Tuesday, September 28, 2021

Sunday Was Weird...

All day I felt strange. Normally, I am busy. If I'm not working on preparedness related things, I am crocheting on my grandson's afghan or sewing or doing those pesky housekeeping chores that always seem to need attention. But not Sunday.

I was tired. I was sort of in a fog. I would think I needed to go do something but instead just sat there and did not get up to do whatever it was.

It was late afternoon before the fog lifted enough to realize this was exactly how I felt just before I went on oxygen.

I checked my machine that produces oxygen and it was running perfectly. I checked the plastic tubing that attaches me to the machine. And found a place where there was a crack. My apartment was being well oxygenated. I was not.

What to do. It is Sunday. I expect the company that owns the machine might have sent someone out to replace the tubing. But I needed it fixed now. The solution – duct tape.

I patched the hole with duct tape. Oxygen was now freely flowing and before long I was back to what resembles a normal state for me.

Whatever did we do before duct tape?

My point to this little saga is that stuff happens. Every day the likelihood of being in need of having something fixed and being able to get it done with one phone call is fading fast.

Granted, there are jobs that require professional help. But what about the every day things that need fixing.  We need to know how to do stuff.  

We are never too old to learn. And a good, strong application of common sense doesn't hurt either.

The Cavalry is not riding in to save the day. The more we can do for ourselves, the better.

Monday, September 20, 2021

So a couple of weeks ago...

I told a friend I was going to give my pressure canner a good scrub and pack it away. I complained to anyone who would listen that I had no more room for food storage. I even went so far as to tell all of you there wasn't another inch of available storage space in my little apartment.

Silly me.

Last week I canned up two cases of assorted meats from my freezer. Last Friday I canned 21 quarts of vegetable soup. My grocery delivery order this week includes 12 lbs. of chicken breast to go with the 12 lbs. already in my freezer. That will probably be canned next week.

Where will I store it all? Haven't a clue. But here is what I do know.

Prices at the grocery and elsewhere continue to rise. Shortages are becoming more obvious. My grocery delivery guy tells me that the big box store where the service shops is showing signs of shelves being not as fully stocked any more and choices in package sizes aren't nearly as plentiful.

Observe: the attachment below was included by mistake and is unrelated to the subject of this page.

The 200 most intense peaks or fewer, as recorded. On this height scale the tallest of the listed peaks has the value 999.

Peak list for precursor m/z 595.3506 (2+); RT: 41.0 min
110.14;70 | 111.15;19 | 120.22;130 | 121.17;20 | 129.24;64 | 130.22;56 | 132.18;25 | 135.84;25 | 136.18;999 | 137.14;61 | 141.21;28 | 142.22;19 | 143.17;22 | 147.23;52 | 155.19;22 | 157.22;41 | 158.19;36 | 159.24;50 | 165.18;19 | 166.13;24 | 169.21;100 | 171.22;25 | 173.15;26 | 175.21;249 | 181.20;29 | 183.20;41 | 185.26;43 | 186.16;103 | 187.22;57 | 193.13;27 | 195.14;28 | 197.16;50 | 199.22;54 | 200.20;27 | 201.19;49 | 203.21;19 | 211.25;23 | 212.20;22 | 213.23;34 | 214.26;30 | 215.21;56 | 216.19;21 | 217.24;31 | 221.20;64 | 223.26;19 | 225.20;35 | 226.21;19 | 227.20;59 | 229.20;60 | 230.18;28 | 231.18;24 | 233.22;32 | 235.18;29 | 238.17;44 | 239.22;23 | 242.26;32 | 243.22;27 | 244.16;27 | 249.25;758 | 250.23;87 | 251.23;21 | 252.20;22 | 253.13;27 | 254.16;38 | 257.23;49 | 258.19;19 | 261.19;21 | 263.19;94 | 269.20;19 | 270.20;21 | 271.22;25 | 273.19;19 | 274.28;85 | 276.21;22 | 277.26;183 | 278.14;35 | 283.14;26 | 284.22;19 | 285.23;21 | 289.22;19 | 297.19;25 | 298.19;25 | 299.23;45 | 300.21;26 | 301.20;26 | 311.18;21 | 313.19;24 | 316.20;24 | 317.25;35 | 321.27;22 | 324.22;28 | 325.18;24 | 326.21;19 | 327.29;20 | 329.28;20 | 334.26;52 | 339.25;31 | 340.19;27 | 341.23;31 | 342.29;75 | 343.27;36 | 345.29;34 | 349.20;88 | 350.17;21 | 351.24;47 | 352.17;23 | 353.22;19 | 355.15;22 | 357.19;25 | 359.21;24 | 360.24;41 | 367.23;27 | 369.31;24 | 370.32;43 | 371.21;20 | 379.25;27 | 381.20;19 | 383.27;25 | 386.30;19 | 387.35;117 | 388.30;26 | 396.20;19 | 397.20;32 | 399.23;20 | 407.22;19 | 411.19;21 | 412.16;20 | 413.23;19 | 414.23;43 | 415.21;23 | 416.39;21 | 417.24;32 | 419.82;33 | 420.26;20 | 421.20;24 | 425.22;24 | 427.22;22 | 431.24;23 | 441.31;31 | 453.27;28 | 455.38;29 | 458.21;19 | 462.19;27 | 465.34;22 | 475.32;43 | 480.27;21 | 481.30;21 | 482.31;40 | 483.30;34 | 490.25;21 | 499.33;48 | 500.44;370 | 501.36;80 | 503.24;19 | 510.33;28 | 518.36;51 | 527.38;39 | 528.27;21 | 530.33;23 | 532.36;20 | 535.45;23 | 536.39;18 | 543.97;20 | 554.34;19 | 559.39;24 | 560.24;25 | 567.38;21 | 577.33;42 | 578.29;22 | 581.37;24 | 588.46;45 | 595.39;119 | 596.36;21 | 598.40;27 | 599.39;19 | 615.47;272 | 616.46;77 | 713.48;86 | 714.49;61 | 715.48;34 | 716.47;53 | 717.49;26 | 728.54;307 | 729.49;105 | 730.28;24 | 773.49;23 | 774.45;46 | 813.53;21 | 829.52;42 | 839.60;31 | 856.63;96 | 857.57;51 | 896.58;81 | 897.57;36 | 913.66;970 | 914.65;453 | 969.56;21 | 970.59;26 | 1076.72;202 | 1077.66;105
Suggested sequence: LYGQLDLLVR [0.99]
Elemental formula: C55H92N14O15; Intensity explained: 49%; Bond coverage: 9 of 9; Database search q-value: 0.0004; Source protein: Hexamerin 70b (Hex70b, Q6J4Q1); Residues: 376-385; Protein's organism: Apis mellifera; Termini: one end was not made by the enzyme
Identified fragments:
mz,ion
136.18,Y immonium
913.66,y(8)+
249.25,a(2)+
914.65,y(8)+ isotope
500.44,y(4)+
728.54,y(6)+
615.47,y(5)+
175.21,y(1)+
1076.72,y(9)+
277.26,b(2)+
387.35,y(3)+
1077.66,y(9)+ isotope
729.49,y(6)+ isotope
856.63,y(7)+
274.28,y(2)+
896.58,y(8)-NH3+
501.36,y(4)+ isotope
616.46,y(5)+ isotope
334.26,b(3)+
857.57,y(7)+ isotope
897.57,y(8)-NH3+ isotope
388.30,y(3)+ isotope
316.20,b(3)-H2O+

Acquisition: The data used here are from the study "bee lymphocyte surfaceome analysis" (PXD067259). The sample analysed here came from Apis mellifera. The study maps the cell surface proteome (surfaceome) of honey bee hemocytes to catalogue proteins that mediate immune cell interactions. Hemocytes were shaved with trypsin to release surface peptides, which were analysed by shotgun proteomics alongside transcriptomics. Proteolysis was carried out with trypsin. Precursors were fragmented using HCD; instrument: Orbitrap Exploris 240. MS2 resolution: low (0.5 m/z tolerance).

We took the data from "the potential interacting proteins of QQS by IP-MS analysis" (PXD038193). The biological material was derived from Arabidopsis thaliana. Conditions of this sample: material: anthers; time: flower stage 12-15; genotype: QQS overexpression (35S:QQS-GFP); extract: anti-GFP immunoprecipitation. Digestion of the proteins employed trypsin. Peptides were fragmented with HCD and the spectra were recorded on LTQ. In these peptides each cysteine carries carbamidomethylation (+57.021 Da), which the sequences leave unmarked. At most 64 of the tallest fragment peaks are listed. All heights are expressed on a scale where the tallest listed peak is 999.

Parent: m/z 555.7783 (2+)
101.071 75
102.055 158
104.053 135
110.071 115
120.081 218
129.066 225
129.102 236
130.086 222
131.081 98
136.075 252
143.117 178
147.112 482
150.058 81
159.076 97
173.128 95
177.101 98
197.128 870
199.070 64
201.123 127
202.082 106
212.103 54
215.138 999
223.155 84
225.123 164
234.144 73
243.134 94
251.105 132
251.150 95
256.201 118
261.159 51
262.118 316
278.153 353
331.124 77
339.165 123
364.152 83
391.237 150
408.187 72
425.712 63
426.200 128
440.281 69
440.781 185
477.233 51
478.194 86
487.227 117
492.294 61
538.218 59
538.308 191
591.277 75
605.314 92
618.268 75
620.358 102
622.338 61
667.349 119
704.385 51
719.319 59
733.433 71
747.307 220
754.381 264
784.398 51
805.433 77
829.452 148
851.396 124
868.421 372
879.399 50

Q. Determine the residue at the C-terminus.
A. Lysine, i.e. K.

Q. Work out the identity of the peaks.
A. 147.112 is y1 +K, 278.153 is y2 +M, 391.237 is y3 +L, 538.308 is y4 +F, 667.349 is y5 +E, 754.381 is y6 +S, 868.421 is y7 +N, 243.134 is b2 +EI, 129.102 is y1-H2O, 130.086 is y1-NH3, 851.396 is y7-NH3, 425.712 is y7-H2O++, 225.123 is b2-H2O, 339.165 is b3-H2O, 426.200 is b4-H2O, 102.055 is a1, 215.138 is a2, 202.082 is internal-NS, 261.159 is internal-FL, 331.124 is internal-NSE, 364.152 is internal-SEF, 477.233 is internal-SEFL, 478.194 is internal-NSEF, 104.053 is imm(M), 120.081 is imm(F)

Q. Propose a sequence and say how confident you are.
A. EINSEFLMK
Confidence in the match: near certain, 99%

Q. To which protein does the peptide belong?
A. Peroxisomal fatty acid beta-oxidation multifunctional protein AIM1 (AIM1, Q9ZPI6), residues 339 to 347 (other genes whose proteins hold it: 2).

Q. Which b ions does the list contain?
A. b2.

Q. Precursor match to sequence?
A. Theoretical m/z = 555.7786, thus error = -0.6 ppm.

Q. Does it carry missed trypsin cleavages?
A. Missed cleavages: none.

Whatever I buy now will cost more later, if it is even available. Whining about no storage space isn't helpful. Looks like I will just have to get more creative about storage.

Buckle up. The ride gets more bumpy every day.

Tuesday, September 14, 2021

Sound Familiar?

I cannot tell you that Hitler took Austria by tanks and guns; it would distort history.

If you remember the plot of the Sound of Music, the Von Trapp family escaped over the Alps rather than submit to the Nazis. Kitty wasn’t so lucky. Her family chose to stay in her native Austria. She was 10 years old, but bright and aware. And she was watching.

We elected him by a landslide – 98 percent of the vote,” she recalls.

She wasn’t old enough to vote in 1938 – approaching her 11th birthday. But she remembers.

Everyone thinks that Hitler just rolled in with his tanks and took Austria by force.”

No so.

Hitler is welcomed to Austria

In 1938, Austria was in deep Depression. Nearly one-third of our workforce was unemployed. We had 25 percent inflation and 25 percent bank loan interest rates.

Farmers and business people were declaring bankruptcy daily. Young people were going from house to house begging for food. Not that they didn’t want to work; there simply weren’t any jobs.

My mother was a Christian woman and believed in helping people in need. Every day we cooked a big kettle of soup and baked bread to feed those poor, hungry people – about 30 daily.’

We looked to our neighbor on the north, Germany, where Hitler had been in power since 1933.” she recalls. “We had been told that they didn’t have unemployment or crime, and they had a high standard of living.

Nothing was ever said about persecution of any group – Jewish or otherwise. We were led to believe that everyone in Germany was happy. We wanted the same way of life in Austria. We were promised that a vote for Hitler would mean the end of unemployment and help for the family. Hitler also said that businesses would be assisted, and farmers would get their farms back.

Ninety-eight percent of the population voted to annex Austria to Germany and have Hitler for our ruler.

We were overjoyed,” remembers Kitty, “and for three days we danced in the streets and had candlelight parades. The new government opened up big field kitchens and

everyone was fed.

After the election, German officials were appointed, and, like a miracle, we suddenly had law and order. Three or four weeks later, everyone was employed. The government made sure that a lot of work was created through the Public Work Service.

Hitler decided we should have equal rights for women. Before this, it was a custom that married Austrian women did not work outside the home. An able-bodied husband would be looked down on if he couldn’t support his family. Many women in the teaching profession were elated that they could retain the jobs they previously had been required to give up for marriage.